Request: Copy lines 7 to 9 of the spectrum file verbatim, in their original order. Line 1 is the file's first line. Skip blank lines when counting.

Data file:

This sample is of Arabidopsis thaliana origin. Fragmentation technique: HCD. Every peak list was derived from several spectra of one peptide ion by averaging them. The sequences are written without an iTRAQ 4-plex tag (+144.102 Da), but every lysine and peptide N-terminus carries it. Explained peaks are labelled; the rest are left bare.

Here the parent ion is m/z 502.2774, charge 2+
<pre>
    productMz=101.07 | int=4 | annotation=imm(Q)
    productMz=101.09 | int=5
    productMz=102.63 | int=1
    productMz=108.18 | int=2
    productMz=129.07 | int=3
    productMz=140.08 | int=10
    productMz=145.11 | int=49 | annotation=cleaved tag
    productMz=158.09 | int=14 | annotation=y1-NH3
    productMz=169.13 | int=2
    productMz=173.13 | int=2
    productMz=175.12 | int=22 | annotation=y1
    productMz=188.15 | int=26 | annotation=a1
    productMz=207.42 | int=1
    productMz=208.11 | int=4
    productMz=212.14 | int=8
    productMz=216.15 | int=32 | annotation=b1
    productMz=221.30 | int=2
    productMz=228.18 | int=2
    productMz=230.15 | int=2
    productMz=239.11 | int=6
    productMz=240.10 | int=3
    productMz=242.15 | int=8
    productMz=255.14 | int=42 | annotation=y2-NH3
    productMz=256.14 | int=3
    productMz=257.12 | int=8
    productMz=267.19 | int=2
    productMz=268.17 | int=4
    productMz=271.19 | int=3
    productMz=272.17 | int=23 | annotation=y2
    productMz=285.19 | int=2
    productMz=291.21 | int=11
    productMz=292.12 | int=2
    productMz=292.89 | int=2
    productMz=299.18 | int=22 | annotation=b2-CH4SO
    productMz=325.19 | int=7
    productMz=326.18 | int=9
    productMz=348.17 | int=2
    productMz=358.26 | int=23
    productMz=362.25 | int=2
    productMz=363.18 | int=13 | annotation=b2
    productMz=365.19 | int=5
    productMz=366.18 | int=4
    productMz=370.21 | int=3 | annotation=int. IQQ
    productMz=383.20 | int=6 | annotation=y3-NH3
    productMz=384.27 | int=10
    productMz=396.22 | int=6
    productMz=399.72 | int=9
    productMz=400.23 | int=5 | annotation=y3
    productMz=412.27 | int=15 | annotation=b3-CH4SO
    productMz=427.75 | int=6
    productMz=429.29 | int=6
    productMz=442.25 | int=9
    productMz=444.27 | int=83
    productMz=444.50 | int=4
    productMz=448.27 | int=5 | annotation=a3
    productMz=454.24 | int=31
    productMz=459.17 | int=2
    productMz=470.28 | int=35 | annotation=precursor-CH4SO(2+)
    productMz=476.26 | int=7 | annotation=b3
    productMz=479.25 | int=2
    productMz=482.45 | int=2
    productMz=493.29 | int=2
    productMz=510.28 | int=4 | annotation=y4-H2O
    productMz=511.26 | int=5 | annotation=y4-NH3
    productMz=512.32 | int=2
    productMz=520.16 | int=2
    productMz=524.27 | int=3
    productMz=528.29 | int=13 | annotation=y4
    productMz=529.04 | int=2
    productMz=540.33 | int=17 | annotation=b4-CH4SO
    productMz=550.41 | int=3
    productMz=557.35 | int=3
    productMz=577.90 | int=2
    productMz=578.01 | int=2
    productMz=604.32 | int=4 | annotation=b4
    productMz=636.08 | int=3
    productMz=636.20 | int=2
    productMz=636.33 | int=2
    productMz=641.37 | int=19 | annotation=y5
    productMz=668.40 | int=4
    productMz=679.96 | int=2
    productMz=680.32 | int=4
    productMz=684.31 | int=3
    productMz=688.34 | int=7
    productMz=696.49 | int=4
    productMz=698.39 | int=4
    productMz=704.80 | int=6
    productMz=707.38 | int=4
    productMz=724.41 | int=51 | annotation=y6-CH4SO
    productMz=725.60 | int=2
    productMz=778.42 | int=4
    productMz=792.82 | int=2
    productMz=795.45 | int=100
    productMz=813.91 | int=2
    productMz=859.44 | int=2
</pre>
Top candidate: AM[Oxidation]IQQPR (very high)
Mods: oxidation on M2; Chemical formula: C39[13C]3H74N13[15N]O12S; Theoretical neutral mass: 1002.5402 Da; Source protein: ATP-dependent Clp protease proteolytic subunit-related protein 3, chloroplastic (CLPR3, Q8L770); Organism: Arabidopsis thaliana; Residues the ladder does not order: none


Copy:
    productMz=108.18 | int=2
    productMz=129.07 | int=3
    productMz=140.08 | int=10